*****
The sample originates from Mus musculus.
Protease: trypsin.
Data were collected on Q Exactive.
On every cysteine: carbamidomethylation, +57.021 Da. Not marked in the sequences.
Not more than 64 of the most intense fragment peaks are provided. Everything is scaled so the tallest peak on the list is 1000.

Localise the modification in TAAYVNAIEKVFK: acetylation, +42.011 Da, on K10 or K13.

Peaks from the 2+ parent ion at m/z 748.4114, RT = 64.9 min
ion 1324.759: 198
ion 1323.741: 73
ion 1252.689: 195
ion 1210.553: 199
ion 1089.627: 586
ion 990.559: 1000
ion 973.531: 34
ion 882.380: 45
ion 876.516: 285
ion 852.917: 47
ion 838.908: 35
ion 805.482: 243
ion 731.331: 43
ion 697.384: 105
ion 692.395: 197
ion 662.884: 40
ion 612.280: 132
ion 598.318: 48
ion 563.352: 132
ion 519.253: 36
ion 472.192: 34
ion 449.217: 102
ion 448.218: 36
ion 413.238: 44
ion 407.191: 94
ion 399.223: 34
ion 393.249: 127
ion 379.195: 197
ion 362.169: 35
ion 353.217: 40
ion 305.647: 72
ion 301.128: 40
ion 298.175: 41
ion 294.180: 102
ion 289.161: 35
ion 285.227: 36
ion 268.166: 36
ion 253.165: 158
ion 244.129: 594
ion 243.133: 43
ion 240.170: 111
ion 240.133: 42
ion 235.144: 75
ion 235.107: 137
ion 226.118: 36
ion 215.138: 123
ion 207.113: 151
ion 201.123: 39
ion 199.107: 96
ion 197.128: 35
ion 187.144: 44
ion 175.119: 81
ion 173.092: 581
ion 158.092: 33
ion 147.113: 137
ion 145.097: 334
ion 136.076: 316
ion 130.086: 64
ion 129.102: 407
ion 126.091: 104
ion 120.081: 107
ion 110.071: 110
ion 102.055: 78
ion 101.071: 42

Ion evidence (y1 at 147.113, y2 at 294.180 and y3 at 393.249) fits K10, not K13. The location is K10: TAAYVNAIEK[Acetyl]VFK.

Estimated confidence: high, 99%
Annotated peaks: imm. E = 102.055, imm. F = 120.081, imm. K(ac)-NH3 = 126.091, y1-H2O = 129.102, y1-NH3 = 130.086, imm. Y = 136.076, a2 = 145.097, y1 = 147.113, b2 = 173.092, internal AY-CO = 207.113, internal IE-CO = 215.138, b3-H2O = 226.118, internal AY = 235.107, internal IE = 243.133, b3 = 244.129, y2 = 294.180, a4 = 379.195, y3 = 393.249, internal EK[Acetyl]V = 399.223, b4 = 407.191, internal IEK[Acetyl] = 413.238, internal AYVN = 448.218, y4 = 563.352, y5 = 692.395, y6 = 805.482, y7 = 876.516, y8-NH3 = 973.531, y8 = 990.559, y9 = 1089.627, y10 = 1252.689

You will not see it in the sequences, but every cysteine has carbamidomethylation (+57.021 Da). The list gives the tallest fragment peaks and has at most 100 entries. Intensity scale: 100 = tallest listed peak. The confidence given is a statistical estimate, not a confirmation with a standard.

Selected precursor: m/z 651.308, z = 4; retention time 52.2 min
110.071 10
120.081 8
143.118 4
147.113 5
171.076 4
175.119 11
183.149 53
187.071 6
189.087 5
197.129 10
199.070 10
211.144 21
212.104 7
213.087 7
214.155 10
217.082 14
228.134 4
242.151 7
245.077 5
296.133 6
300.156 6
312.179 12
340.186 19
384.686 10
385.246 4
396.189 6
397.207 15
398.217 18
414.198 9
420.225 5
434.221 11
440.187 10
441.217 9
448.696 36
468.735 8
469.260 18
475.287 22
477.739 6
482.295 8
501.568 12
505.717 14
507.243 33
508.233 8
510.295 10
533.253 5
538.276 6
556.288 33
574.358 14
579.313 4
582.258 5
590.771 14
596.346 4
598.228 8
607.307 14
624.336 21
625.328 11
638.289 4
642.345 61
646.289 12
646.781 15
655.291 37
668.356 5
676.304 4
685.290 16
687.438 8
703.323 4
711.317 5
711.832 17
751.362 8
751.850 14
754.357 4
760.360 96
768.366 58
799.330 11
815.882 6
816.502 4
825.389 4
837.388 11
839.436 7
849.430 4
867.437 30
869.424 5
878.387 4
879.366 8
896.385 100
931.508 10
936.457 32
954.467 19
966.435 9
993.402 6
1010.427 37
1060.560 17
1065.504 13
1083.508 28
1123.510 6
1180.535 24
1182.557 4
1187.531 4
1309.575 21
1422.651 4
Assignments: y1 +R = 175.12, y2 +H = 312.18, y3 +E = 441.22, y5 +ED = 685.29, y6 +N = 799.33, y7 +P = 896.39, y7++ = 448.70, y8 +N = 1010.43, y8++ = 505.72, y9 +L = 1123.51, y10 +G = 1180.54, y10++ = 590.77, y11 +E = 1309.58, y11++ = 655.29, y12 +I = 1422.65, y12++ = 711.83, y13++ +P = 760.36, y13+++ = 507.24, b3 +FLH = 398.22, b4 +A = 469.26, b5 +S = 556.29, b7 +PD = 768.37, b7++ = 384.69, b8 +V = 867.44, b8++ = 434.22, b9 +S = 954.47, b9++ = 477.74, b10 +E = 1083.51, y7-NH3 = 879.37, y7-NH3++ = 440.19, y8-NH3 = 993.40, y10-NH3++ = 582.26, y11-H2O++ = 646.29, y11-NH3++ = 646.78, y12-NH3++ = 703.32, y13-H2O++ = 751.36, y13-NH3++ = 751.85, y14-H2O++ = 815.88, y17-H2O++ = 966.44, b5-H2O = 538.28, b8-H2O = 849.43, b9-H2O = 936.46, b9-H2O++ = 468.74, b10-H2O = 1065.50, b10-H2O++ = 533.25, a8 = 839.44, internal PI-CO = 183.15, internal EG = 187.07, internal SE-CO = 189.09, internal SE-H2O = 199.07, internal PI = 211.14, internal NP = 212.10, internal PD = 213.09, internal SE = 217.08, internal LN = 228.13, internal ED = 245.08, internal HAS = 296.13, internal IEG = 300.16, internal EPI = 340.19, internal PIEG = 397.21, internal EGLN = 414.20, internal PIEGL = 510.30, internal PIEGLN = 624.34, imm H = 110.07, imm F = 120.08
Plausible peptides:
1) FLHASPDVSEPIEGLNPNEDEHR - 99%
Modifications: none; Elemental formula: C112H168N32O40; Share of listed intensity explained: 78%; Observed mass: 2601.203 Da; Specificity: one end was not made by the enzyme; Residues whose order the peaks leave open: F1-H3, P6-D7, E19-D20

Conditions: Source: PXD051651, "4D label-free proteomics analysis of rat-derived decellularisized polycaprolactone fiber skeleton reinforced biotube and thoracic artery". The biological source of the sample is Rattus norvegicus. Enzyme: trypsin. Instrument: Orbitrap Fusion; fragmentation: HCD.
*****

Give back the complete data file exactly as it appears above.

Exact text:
The sample originates from Mus musculus.
Protease: trypsin.
Data were collected on Q Exactive.
On every cysteine: carbamidomethylation, +57.021 Da. Not marked in the sequences.
Not more than 64 of the most intense fragment peaks are provided. Everything is scaled so the tallest peak on the list is 1000.

Localise the modification in TAAYVNAIEKVFK: acetylation, +42.011 Da, on K10 or K13.

Peaks from the 2+ parent ion at m/z 748.4114, RT = 64.9 min
ion 1324.759: 198
ion 1323.741: 73
ion 1252.689: 195
ion 1210.553: 199
ion 1089.627: 586
ion 990.559: 1000
ion 973.531: 34
ion 882.380: 45
ion 876.516: 285
ion 852.917: 47
ion 838.908: 35
ion 805.482: 243
ion 731.331: 43
ion 697.384: 105
ion 692.395: 197
ion 662.884: 40
ion 612.280: 132
ion 598.318: 48
ion 563.352: 132
ion 519.253: 36
ion 472.192: 34
ion 449.217: 102
ion 448.218: 36
ion 413.238: 44
ion 407.191: 94
ion 399.223: 34
ion 393.249: 127
ion 379.195: 197
ion 362.169: 35
ion 353.217: 40
ion 305.647: 72
ion 301.128: 40
ion 298.175: 41
ion 294.180: 102
ion 289.161: 35
ion 285.227: 36
ion 268.166: 36
ion 253.165: 158
ion 244.129: 594
ion 243.133: 43
ion 240.170: 111
ion 240.133: 42
ion 235.144: 75
ion 235.107: 137
ion 226.118: 36
ion 215.138: 123
ion 207.113: 151
ion 201.123: 39
ion 199.107: 96
ion 197.128: 35
ion 187.144: 44
ion 175.119: 81
ion 173.092: 581
ion 158.092: 33
ion 147.113: 137
ion 145.097: 334
ion 136.076: 316
ion 130.086: 64
ion 129.102: 407
ion 126.091: 104
ion 120.081: 107
ion 110.071: 110
ion 102.055: 78
ion 101.071: 42

Ion evidence (y1 at 147.113, y2 at 294.180 and y3 at 393.249) fits K10, not K13. The location is K10: TAAYVNAIEK[Acetyl]VFK.

Estimated confidence: high, 99%
Annotated peaks: imm. E = 102.055, imm. F = 120.081, imm. K(ac)-NH3 = 126.091, y1-H2O = 129.102, y1-NH3 = 130.086, imm. Y = 136.076, a2 = 145.097, y1 = 147.113, b2 = 173.092, internal AY-CO = 207.113, internal IE-CO = 215.138, b3-H2O = 226.118, internal AY = 235.107, internal IE = 243.133, b3 = 244.129, y2 = 294.180, a4 = 379.195, y3 = 393.249, internal EK[Acetyl]V = 399.223, b4 = 407.191, internal IEK[Acetyl] = 413.238, internal AYVN = 448.218, y4 = 563.352, y5 = 692.395, y6 = 805.482, y7 = 876.516, y8-NH3 = 973.531, y8 = 990.559, y9 = 1089.627, y10 = 1252.689

You will not see it in the sequences, but every cysteine has carbamidomethylation (+57.021 Da). The list gives the tallest fragment peaks and has at most 100 entries. Intensity scale: 100 = tallest listed peak. The confidence given is a statistical estimate, not a confirmation with a standard.

Selected precursor: m/z 651.308, z = 4; retention time 52.2 min
110.071 10
120.081 8
143.118 4
147.113 5
171.076 4
175.119 11
183.149 53
187.071 6
189.087 5
197.129 10
199.070 10
211.144 21
212.104 7
213.087 7
214.155 10
217.082 14
228.134 4
242.151 7
245.077 5
296.133 6
300.156 6
312.179 12
340.186 19
384.686 10
385.246 4
396.189 6
397.207 15
398.217 18
414.198 9
420.225 5
434.221 11
440.187 10
441.217 9
448.696 36
468.735 8
469.260 18
475.287 22
477.739 6
482.295 8
501.568 12
505.717 14
507.243 33
508.233 8
510.295 10
533.253 5
538.276 6
556.288 33
574.358 14
579.313 4
582.258 5
590.771 14
596.346 4
598.228 8
607.307 14
624.336 21
625.328 11
638.289 4
642.345 61
646.289 12
646.781 15
655.291 37
668.356 5
676.304 4
685.290 16
687.438 8
703.323 4
711.317 5
711.832 17
751.362 8
751.850 14
754.357 4
760.360 96
768.366 58
799.330 11
815.882 6
816.502 4
825.389 4
837.388 11
839.436 7
849.430 4
867.437 30
869.424 5
878.387 4
879.366 8
896.385 100
931.508 10
936.457 32
954.467 19
966.435 9
993.402 6
1010.427 37
1060.560 17
1065.504 13
1083.508 28
1123.510 6
1180.535 24
1182.557 4
1187.531 4
1309.575 21
1422.651 4
Assignments: y1 +R = 175.12, y2 +H = 312.18, y3 +E = 441.22, y5 +ED = 685.29, y6 +N = 799.33, y7 +P = 896.39, y7++ = 448.70, y8 +N = 1010.43, y8++ = 505.72, y9 +L = 1123.51, y10 +G = 1180.54, y10++ = 590.77, y11 +E = 1309.58, y11++ = 655.29, y12 +I = 1422.65, y12++ = 711.83, y13++ +P = 760.36, y13+++ = 507.24, b3 +FLH = 398.22, b4 +A = 469.26, b5 +S = 556.29, b7 +PD = 768.37, b7++ = 384.69, b8 +V = 867.44, b8++ = 434.22, b9 +S = 954.47, b9++ = 477.74, b10 +E = 1083.51, y7-NH3 = 879.37, y7-NH3++ = 440.19, y8-NH3 = 993.40, y10-NH3++ = 582.26, y11-H2O++ = 646.29, y11-NH3++ = 646.78, y12-NH3++ = 703.32, y13-H2O++ = 751.36, y13-NH3++ = 751.85, y14-H2O++ = 815.88, y17-H2O++ = 966.44, b5-H2O = 538.28, b8-H2O = 849.43, b9-H2O = 936.46, b9-H2O++ = 468.74, b10-H2O = 1065.50, b10-H2O++ = 533.25, a8 = 839.44, internal PI-CO = 183.15, internal EG = 187.07, internal SE-CO = 189.09, internal SE-H2O = 199.07, internal PI = 211.14, internal NP = 212.10, internal PD = 213.09, internal SE = 217.08, internal LN = 228.13, internal ED = 245.08, internal HAS = 296.13, internal IEG = 300.16, internal EPI = 340.19, internal PIEG = 397.21, internal EGLN = 414.20, internal PIEGL = 510.30, internal PIEGLN = 624.34, imm H = 110.07, imm F = 120.08
Plausible peptides:
1) FLHASPDVSEPIEGLNPNEDEHR - 99%
Modifications: none; Elemental formula: C112H168N32O40; Share of listed intensity explained: 78%; Observed mass: 2601.203 Da; Specificity: one end was not made by the enzyme; Residues whose order the peaks leave open: F1-H3, P6-D7, E19-D20

Conditions: Source: PXD051651, "4D label-free proteomics analysis of rat-derived decellularisized polycaprolactone fiber skeleton reinforced biotube and thoracic artery". The biological source of the sample is Rattus norvegicus. Enzyme: trypsin. Instrument: Orbitrap Fusion; fragmentation: HCD.